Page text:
Based on the best selling novel by Myla Goldberg, Bee Season tells the story of Eliza Naumann, an average student blessed with almost supernatural powers of spelling. As the young girl deftly advances through the regional, state and finally national spelling bee finals, Eliza's parents and brother Aaron find their own lives and spiritual beliefs strained by subtle shifts in their interpersonal relationships.
- Starring: Richard Gere, Juliette Binoche, Flora Cross and Max Minghella
- Director(s): Scott McGehee, David Siegel
- Producer(s): Albert Berger, Ron Yerxa
- Screenwriter(s): Naomi Foner Gyllenhaal
- Distributor: Fox Searchlight
- Animal Coordinator: Animal Arts
- Release Date: Friday, September 30, 2005
Featured Animal Action
Aaron (Max Minghella) sits on the grass in a park when a dog wanders up to greet him. Owner Chali (Kate Bosworth) catches up to "Tiger" and the dog sits with them while they chat. Later, Chali connects the leash to her collar and they walk away. This canine costar actually belonged to director David Siegel, who cued "Tiger" to perform her simple action.
In one scene, Miriam (Juliette Binoche) peers into the window of a stranger's house and startles when a dog inside jumps up and barks at her. This German shepherd was aggression-trained, which is very similar to the protection phase of Schutzhund training. To elicit this action, one trainer inside the house cued the dog to get aggressive, while an assistant wearing protective padded "bite pants" stood outside the door agitating the dog.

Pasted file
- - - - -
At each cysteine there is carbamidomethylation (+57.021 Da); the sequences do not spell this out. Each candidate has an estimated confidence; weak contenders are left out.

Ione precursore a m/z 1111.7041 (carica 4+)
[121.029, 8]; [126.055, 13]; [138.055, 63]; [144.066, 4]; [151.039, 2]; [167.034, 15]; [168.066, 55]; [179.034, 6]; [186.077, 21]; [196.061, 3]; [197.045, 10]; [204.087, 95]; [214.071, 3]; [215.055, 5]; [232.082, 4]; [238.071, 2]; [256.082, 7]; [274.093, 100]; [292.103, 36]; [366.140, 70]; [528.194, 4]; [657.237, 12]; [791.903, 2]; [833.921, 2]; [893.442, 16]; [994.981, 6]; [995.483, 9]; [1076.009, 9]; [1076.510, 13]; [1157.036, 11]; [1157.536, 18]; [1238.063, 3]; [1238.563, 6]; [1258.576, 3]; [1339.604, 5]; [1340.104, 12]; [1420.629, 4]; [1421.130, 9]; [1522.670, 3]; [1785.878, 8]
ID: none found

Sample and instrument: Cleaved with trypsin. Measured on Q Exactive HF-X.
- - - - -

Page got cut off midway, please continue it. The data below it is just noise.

On cue, the inside trainer released the dog, who jumped on the glass door as the actress looked in. When they cut, the handler outside rewarded the dog by opening the door and letting the dog attack his leg. Safety precautions included locking the door during takes and covering the window panels with Plexiglas to prevent any possible breakage when the dog lunged against the door.
During a scene at the hotel in Washington, D.C., Eliza spells the word "origami" and a pigeon outside flutters to the windowsill and converts into a folded paper bird. For the live animal action, the trainer tied a lightweight monofilament line to the bird's leg and then positioned it on a blue screen board. In other takes, the trainer gently tossed the bird into frame and it landed on the board; special effects added later made it appear the bird had alighted on the windowsill.